NEW YORK (Bloomberg) - Currency wars, it turns out, may not be worth fighting right now.
While weaker exchange rates have at times throughout history helped stoke economic growth by making countries' exports cheaper, the benefits are becoming hard to find.
Nowhere is this more apparent than in developing nations, where currencies have slumped 24 per cent on average against the US dollar since 2011. Yet despite this, their annual export growth rate has actually slowed to 4 per cent in the past four years from 8 per cent during the previous decade, according to the CPB Netherlands Bureau for Economic Policy Analysis.
"The relationship between global growth and trade is breaking down in a way that we cannot apply the past relationship to predict the future," said Stephen Jen, a former International Monetary Fund economist who is co-founder of SLJ Macro Partners in London. "It now takes a bigger devaluation to have the same benefit."
Analysts point to a couple key reasons for the change: the fading effect of what were one-off factors that buoyed trade years ago, like the push by countries to cut tariffs; and China's shifting growth strategy.
As Beijing focuses more on the domestic economy and promoting growth in the service sector, China's demand for imports, while still growing, is slowing.
Speculation, nonetheless, is growing that countries across the world are stepping up efforts to weaken their exchange rates, a trend that then-Brazilian Finance Minister Guido Mantega famously labeled "currency wars" back in 2010. More than 20 countries have cut interest rates or taken other measures to ease monetary policy - moves that can curb demand for their currencies - since the start of the year.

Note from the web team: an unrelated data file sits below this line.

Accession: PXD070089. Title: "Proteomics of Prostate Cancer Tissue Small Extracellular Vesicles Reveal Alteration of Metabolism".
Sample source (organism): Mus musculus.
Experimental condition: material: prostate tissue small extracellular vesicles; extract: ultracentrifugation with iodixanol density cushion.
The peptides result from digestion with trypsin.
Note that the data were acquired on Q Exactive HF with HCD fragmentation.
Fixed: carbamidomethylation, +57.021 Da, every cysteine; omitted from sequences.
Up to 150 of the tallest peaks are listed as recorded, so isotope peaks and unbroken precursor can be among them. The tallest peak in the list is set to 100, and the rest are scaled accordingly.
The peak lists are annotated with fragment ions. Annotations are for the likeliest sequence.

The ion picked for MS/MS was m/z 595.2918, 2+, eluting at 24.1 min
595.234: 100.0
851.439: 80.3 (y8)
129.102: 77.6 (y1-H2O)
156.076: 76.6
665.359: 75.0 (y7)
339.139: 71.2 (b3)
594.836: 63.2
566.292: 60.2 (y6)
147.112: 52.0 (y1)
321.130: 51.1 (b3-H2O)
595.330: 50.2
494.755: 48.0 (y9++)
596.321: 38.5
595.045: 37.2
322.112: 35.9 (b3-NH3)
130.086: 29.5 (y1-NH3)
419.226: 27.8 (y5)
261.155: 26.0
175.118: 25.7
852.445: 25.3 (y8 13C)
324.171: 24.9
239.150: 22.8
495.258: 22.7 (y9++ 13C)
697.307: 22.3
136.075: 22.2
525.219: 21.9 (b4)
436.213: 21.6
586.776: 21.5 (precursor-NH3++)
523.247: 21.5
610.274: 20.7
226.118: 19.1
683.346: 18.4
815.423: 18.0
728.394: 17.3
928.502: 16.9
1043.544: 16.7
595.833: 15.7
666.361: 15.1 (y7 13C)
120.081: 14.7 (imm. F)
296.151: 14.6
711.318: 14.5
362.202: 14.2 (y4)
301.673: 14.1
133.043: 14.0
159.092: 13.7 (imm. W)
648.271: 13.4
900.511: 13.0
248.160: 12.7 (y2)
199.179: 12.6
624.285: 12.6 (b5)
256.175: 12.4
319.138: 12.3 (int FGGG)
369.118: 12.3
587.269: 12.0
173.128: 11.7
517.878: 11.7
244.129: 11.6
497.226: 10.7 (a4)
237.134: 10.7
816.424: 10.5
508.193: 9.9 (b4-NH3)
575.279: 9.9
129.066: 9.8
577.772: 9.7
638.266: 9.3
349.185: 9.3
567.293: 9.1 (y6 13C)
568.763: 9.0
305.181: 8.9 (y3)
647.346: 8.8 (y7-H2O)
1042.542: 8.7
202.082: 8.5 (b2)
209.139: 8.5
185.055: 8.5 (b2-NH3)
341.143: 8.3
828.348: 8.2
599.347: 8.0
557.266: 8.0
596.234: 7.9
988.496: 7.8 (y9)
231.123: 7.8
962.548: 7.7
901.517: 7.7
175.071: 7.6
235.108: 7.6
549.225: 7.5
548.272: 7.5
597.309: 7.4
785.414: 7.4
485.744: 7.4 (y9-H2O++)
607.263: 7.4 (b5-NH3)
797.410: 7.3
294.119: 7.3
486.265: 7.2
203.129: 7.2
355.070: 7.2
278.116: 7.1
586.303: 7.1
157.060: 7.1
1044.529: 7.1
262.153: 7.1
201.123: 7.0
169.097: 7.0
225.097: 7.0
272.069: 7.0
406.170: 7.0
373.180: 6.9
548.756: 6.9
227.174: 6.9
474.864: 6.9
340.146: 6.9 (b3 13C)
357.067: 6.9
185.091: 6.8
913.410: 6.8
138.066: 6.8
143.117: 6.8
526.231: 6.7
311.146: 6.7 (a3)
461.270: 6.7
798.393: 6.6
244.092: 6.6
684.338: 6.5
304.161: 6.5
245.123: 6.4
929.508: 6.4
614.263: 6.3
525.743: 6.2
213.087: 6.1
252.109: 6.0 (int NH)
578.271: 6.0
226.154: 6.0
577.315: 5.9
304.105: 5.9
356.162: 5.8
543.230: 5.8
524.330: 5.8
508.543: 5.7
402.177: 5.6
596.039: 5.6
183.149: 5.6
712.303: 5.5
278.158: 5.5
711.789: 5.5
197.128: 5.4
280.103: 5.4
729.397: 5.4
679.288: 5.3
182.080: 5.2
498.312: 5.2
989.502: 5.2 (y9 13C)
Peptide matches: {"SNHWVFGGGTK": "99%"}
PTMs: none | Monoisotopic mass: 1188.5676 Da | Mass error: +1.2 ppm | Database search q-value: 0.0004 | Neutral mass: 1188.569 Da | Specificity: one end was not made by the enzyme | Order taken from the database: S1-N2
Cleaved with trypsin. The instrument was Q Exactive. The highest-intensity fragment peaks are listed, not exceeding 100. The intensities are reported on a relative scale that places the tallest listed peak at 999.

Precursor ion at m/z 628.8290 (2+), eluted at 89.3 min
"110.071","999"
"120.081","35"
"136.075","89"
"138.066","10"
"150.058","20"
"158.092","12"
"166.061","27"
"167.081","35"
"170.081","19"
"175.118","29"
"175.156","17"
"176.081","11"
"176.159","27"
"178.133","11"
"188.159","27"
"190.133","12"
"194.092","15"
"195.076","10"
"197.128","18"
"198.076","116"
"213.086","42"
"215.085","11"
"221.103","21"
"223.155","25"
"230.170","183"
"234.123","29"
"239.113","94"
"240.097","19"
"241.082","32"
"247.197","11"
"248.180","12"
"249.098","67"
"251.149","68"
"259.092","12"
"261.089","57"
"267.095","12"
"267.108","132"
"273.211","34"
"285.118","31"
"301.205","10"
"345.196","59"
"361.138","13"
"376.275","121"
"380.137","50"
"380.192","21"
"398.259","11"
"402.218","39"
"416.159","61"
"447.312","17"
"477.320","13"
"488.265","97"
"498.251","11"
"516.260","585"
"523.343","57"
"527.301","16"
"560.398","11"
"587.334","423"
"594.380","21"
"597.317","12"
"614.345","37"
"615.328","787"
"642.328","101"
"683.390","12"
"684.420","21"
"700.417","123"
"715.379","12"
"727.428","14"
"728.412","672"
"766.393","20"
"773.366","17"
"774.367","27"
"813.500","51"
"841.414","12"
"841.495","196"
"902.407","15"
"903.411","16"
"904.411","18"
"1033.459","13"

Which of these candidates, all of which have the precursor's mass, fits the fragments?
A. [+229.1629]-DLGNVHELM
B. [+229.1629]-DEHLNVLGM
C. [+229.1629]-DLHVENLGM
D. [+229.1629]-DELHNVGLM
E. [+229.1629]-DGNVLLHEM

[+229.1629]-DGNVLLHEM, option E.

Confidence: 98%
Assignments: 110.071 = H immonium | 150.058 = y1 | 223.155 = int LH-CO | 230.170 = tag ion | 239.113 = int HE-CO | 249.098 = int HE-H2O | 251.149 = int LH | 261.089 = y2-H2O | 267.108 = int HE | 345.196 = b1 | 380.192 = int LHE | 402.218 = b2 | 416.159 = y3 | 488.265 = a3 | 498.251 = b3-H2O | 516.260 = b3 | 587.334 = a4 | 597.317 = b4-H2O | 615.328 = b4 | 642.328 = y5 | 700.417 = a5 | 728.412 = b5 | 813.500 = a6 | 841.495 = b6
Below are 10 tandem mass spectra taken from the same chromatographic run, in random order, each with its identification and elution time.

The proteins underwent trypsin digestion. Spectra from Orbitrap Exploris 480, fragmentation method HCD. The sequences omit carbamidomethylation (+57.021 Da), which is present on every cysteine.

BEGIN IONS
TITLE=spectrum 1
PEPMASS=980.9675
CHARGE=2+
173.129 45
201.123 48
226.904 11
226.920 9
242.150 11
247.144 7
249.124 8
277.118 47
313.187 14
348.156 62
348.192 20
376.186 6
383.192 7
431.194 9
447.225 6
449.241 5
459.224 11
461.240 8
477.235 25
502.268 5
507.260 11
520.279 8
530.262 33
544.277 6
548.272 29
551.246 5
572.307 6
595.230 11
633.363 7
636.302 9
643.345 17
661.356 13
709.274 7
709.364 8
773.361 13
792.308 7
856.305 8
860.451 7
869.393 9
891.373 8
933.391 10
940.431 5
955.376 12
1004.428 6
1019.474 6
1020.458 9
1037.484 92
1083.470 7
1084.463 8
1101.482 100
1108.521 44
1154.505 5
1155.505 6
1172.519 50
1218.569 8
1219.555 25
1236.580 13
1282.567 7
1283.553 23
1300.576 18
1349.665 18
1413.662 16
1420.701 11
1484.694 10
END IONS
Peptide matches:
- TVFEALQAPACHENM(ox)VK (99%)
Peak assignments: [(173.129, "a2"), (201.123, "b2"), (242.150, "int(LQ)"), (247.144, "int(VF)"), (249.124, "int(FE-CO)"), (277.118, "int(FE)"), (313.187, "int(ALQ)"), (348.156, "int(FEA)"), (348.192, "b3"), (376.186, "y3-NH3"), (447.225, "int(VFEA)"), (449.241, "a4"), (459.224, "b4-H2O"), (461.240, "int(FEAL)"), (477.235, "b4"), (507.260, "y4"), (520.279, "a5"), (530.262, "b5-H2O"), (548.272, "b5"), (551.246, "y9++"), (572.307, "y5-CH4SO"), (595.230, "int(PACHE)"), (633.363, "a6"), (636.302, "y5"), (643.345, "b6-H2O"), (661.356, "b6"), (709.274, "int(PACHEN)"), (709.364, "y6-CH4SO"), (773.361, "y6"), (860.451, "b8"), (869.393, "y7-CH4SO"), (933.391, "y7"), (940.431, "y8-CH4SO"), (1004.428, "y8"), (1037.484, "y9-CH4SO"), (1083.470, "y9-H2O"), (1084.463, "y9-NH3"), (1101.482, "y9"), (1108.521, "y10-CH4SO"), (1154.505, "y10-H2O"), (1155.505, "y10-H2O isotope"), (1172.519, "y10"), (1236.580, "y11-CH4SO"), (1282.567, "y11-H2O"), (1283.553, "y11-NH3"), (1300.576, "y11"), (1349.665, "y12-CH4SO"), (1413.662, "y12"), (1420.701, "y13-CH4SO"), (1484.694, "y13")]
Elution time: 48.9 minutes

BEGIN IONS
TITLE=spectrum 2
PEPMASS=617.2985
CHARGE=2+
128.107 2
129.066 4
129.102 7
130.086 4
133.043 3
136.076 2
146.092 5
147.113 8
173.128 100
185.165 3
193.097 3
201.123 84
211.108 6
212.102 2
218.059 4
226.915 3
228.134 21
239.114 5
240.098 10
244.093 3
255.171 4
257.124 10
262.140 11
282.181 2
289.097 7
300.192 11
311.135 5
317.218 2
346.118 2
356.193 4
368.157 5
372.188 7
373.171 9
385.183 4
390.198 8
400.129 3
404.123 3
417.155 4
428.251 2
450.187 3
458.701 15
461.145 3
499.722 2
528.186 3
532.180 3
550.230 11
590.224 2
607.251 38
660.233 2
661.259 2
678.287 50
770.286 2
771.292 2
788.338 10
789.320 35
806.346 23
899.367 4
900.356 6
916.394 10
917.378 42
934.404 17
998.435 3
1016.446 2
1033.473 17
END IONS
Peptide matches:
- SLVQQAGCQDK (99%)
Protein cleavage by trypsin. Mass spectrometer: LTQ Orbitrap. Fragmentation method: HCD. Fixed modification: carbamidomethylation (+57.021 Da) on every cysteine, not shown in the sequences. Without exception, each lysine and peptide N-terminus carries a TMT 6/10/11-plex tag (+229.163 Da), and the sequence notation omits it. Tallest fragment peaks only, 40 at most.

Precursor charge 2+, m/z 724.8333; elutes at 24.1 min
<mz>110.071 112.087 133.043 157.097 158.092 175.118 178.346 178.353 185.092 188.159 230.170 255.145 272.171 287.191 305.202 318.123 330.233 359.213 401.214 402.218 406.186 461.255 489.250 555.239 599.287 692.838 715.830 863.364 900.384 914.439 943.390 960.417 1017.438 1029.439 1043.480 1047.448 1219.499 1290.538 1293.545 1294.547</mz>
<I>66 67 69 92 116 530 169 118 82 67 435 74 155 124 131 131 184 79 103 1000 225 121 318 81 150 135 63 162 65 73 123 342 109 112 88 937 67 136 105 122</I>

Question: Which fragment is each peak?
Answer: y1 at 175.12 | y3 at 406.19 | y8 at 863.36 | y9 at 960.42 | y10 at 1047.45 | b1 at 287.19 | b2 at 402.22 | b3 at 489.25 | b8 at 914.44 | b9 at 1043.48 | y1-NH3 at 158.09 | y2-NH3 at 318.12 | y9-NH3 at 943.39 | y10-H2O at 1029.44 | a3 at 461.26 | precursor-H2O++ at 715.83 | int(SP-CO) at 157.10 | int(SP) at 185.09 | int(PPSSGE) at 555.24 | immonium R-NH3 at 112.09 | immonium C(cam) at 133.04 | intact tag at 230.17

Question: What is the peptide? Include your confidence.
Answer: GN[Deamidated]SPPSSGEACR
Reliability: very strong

All 31 major currencies fell against the dollar since the beginning of 2014, with 10 of them dropping more than 20 per cent, including the ruble, Norwegian krone and euro.
Not all countries, of course, are trying to weaken their currencies. The ruble, krone and even the real, for that matter, have tumbled in part because of the decline in prices for their commodity exports.
The International Monetary Fund did a recent study that illustrates why these currency declines are providing less help to a country. For every 1 per cent increase in global economic output, trade rose 0.7 per cent between 2008 and 2013. That's down from 1.5 per cent in seven years through 2007 and 2.2 per cent between 1986 to 2000, according to the IMF.
While the benefits of a weaker currency are harder to detect, it doesn't mean they've disappeared completely.
One quick way to see that is by looking at how investors bid up European stocks after the euro fell to a 12-year low against the dollar, a sign that they anticipate some economic gains to follow. The Stoxx Europe 600 Index has gained 16 per cent this year, compared with a 0.1 per cent increase in the Standard & Poor's 500 benchmark.
The decline of the euro "is obviously helping the European area a lot," said Jim O'Neill, former chairman of Goldman Sachs Asset Management. "But it's not creating extra demand. It's just at the expense of somebody else through competitiveness."
Yet a currency decline isn't a panacea. In Brazil, the real's 48 per cent plunge since 2011 has failed to buoy Latin America's biggest economy. Analysts in a central bank survey last week predict its gross domestic product will shrink 0.8 per cent this year, the worst recession since 1990. The currency's drop instead pushed annual inflation to a decade-high 7.7 per cent in February, prompting the central bank to raise rates even as the economy sputters.
"Currency depreciation is the easiest way out, at least for the short term, but it will lead to severe consequences if it's not accompanied by structural reforms," said Shweta Singh, a London-based economist at Lombard Street Research.